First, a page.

However, in the case of Niketown, the developer did not have to get around the 10,000-square-foot cap by resorting to this loophole of “smaller stores” within the space, because, according to D.O.B., the site is grandfathered — due to the two walls that were left standing.

Last year, local officials identified 19 oversized stores in Soho and only two with special permits allowing that use. Davies believes that in some cases, inspectors and other D.O.B. officials are not aware of that special permit rule, so large stores slip past.

The activist thinks the city should simplify some building codes and city laws to help spot irregularities.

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People waiting outside the Niketown store last Thursday were ultimately given wristbands with numbers so that they wouldn’t have to stay in line or camp out overnight. However, the store’s opening has now been delayed by the Department of Buildings.

A D.O.B. spokesperson said the agency is on top of the issue.

“Over the past few months, D.O.B. has been auditing a number of buildings in the area to determine if they are being occupied in accordance with retail-size restrictions in the Zoning Resolution,” the spokesperson said. “Plans for construction jobs at these properties complied with the Construction Codes and Zoning Resolution at the time of submission. We will take enforcement actions if warranted based upon the complete audit findings, and will continue to closely scrutinize alterations of properties in the neighborhood.”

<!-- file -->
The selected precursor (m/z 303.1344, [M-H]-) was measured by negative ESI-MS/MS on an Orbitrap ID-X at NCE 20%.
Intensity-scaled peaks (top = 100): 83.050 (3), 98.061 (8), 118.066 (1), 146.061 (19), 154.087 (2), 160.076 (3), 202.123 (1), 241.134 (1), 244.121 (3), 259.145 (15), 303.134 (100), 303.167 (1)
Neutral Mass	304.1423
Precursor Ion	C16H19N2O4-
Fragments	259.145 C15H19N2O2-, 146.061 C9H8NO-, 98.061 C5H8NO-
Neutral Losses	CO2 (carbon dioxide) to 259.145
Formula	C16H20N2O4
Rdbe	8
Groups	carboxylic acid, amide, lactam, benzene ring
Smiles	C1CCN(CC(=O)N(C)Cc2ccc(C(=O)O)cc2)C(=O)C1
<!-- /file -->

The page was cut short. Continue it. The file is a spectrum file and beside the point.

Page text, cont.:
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Just DON’T do it, local residents and politicians say about the mammoth-sized Niketown in Soho.

A Niketown spokesperson said, “We look forward to bringing New Yorkers the best of Nike at our new Soho store. Due to permitting issues, the store did not open to the general public as planned on Fri., Nov. 11. We will communicate the new opening date as soon as possible. Scheduled product launches and consumer events are postponed until opening.”